City Council Seeks Financial Audit Of Metro Public Schools - | Nashville News, Weather & Sports

City Council Seeks Financial Audit Of Metro Public Schools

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By Chris Cannon

NASHVILLE, Tenn. - Nearly ever member the Metro Nashville City Council signed a letter to Mayor Karl Dean asking him to support their request for a performance audit of Metro Nashville Public Schools.

The school district has not undergone a performance audit since 2001 and council members felt it was time to once again go through the process.

"We'll get to hear about what MNPS is doing well, and then we'll get to hear about things that maybe they need to improve on to raise our schools to the next level," Evans said.

Metro Council has no say in how the school board runs the district, but they do set the operating budget for schools.

"We're not responsible for how they spend the money, but we are responsible for making sure they are adequately funded. And that is the mayor's job, and that is the council's job," According to Evans.

The audit process is a mechanism afforded to council to ensure the district is efficiently using tax dollars.

"It's important we are justifying that expense to the best possible extent we can to our taxpayers," said Evans.

Mayor Karl Dean applauded Council's request for the audit, and said in part, "An audit should help pinpoint areas where investments are working, and areas where they are not."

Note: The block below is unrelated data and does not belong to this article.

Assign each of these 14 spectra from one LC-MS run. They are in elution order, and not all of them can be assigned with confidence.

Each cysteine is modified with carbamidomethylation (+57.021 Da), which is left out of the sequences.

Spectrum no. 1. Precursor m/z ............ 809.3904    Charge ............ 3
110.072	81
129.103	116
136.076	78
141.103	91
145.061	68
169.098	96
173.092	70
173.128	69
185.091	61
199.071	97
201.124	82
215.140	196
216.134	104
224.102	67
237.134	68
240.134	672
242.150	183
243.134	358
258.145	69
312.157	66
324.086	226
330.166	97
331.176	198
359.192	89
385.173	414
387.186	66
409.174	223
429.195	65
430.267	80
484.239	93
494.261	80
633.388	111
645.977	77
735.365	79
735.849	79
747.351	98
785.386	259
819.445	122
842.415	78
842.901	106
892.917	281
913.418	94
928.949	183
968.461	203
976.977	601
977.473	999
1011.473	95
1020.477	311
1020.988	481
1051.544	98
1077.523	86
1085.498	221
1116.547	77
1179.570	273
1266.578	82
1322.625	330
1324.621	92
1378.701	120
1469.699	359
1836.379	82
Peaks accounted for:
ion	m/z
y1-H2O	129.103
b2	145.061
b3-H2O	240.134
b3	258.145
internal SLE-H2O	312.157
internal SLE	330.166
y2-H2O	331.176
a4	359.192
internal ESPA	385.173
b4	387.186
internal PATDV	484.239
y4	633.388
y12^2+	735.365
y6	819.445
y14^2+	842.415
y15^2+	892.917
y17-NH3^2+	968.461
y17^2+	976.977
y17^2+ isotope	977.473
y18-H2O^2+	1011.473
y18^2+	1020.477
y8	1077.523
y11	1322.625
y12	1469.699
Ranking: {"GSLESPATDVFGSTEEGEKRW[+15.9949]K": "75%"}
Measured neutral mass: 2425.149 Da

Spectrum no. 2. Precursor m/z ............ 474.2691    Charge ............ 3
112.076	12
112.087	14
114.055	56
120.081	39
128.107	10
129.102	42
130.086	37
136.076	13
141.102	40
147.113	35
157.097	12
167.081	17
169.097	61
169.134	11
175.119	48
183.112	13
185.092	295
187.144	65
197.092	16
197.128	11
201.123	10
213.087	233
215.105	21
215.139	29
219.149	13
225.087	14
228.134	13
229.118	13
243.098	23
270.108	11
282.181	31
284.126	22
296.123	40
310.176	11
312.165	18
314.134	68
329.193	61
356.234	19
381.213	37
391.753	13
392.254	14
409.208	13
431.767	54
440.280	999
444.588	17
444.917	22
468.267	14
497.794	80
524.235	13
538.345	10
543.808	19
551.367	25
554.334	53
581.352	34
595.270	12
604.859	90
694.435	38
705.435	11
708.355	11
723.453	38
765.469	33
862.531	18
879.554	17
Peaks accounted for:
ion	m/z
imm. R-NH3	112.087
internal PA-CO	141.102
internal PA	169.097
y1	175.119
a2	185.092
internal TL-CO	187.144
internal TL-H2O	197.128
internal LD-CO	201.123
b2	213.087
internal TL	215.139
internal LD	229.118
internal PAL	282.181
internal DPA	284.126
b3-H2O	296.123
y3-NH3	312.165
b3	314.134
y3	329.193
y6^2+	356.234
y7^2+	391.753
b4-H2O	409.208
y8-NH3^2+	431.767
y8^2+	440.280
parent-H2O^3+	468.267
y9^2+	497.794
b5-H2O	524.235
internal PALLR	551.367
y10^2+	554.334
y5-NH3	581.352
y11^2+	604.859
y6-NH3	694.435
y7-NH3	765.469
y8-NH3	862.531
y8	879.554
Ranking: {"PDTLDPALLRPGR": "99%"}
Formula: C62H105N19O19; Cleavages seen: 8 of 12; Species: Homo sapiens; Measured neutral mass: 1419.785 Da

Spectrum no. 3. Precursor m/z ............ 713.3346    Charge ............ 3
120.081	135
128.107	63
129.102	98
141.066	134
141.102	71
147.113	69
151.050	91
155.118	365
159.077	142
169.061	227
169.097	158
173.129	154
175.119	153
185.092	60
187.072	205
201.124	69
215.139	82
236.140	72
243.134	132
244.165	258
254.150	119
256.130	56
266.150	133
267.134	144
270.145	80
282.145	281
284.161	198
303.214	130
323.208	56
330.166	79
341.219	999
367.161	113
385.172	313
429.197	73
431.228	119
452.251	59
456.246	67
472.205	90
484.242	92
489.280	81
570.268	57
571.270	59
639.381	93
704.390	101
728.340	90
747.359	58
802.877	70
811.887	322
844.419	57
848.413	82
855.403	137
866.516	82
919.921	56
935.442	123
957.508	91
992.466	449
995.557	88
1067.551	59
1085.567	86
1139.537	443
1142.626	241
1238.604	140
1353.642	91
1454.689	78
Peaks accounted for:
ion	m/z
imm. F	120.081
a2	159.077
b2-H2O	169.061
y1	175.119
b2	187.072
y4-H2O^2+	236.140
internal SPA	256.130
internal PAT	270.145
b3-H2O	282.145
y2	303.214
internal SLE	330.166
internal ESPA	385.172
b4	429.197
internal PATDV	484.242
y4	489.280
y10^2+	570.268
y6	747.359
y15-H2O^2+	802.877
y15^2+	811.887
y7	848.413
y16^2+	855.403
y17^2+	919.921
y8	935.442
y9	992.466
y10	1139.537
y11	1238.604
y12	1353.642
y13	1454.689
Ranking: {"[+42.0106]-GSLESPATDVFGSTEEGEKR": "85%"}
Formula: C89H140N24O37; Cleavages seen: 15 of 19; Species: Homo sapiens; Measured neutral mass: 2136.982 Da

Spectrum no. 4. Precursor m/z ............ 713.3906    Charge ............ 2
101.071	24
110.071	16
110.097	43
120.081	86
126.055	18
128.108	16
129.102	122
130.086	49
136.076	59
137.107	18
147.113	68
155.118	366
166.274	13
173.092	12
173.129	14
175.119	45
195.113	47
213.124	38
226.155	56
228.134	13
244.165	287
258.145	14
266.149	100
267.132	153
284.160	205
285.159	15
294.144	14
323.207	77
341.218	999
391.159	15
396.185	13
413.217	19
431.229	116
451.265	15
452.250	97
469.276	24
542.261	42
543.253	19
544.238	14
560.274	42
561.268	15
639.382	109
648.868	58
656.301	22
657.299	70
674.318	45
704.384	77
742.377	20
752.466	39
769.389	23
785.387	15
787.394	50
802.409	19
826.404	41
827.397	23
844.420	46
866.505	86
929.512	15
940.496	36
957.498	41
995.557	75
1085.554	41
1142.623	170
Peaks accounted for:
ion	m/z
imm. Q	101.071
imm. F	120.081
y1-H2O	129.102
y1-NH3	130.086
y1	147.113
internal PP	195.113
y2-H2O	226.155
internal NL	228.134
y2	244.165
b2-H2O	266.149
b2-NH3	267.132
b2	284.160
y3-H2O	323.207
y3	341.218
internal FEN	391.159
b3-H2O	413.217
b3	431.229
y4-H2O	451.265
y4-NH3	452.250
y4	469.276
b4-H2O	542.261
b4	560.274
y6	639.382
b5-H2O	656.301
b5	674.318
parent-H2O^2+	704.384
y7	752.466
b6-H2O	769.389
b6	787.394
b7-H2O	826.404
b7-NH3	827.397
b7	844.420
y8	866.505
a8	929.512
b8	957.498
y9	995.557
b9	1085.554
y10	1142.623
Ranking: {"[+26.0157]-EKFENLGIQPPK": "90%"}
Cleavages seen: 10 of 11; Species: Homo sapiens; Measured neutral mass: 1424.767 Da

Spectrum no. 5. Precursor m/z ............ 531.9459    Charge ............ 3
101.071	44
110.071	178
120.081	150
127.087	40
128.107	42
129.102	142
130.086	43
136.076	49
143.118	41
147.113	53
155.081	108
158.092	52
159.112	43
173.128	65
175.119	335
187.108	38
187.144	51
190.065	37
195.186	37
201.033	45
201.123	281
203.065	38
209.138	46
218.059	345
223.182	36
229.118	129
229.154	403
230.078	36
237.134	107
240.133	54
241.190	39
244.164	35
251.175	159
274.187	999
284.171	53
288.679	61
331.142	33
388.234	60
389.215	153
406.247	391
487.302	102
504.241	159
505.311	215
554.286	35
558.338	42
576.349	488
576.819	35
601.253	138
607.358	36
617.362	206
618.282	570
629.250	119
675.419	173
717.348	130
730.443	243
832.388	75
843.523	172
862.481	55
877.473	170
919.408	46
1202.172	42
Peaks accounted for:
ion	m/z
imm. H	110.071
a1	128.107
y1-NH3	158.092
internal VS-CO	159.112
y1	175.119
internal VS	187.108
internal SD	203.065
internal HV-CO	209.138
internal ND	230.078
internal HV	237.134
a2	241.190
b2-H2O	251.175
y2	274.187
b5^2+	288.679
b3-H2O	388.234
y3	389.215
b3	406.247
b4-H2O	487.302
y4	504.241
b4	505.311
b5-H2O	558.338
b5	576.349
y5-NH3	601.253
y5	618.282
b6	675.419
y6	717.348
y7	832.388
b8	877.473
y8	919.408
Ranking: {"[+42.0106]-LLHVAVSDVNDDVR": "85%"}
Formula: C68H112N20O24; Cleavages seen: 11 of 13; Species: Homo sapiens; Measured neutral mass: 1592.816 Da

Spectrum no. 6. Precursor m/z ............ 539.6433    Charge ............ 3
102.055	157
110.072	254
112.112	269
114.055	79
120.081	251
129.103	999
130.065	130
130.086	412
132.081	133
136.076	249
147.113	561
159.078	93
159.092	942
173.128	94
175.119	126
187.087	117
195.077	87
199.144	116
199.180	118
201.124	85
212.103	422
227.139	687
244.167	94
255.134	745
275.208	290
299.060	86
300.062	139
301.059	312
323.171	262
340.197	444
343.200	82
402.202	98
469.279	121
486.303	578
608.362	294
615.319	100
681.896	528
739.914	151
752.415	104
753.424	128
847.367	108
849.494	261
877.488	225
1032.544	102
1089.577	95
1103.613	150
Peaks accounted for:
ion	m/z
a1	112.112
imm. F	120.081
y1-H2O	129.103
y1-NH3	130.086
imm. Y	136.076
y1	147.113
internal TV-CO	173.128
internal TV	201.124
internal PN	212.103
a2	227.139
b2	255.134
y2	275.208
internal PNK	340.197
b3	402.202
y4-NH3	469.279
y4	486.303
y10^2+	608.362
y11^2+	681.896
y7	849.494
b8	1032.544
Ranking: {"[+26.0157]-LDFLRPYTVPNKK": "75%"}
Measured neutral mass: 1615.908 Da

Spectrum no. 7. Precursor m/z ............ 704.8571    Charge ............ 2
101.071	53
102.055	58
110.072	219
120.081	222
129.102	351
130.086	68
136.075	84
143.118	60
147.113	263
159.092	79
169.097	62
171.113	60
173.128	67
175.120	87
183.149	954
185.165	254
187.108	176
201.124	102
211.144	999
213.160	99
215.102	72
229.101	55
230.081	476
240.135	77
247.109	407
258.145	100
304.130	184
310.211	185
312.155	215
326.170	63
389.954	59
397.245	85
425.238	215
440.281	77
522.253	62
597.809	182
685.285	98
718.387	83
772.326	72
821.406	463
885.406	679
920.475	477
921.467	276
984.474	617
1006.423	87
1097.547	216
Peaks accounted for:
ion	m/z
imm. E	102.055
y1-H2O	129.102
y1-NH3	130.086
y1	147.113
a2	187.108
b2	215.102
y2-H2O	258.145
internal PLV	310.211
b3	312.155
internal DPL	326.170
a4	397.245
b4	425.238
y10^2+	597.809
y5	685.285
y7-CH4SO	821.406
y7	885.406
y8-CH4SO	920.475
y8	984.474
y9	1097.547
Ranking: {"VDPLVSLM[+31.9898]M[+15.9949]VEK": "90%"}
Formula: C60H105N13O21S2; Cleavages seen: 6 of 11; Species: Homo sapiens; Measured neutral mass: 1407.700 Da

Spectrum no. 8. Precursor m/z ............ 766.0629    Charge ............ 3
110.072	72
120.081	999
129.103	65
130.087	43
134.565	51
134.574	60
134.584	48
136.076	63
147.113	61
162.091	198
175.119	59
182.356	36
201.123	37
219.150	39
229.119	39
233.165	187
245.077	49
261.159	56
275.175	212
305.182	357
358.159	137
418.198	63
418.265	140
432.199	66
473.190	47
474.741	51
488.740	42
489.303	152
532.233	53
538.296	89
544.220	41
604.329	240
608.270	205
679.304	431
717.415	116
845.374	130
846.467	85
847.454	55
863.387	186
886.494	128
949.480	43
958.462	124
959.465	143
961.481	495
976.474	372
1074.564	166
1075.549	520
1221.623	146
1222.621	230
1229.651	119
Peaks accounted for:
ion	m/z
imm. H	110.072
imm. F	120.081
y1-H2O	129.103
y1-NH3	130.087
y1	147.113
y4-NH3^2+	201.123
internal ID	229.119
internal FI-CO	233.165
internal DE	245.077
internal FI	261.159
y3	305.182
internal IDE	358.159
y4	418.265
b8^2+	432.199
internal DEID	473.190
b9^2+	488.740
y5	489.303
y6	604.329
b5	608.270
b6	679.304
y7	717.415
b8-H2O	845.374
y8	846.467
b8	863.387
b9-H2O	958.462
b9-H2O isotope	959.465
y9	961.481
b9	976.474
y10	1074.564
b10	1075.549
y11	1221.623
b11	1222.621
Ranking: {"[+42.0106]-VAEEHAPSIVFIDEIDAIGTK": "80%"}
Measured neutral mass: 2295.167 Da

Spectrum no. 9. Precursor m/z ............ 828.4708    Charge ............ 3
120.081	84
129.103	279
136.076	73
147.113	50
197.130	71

Metro Nashville Public Schools director Jesse Register was not surprised by the Council's request for an audit. The topic came up during budgets hearing in June.

"We'll be glad to entertain, start a conversation with Metro Council. I think our budget and finance committee of our board will be very interested in talking to them about what they have in mind," Register said.

Metro's audit committee must approve the Council's request to perform the audit. Evans does not think there will be any issues getting that approval.

"I don't think so, given that it's been 13 years. I would hope that they would agree with us that it's probably time to do that," Evans said.

If approved the entire audit process could take up to six months. In 2001 it cost the city $500,000 to perform the audit. Taxpayer dollars covered half of that cost, while private donations paid for the other half. Evans is hopeful a similar arrangement can be worked out for this audit.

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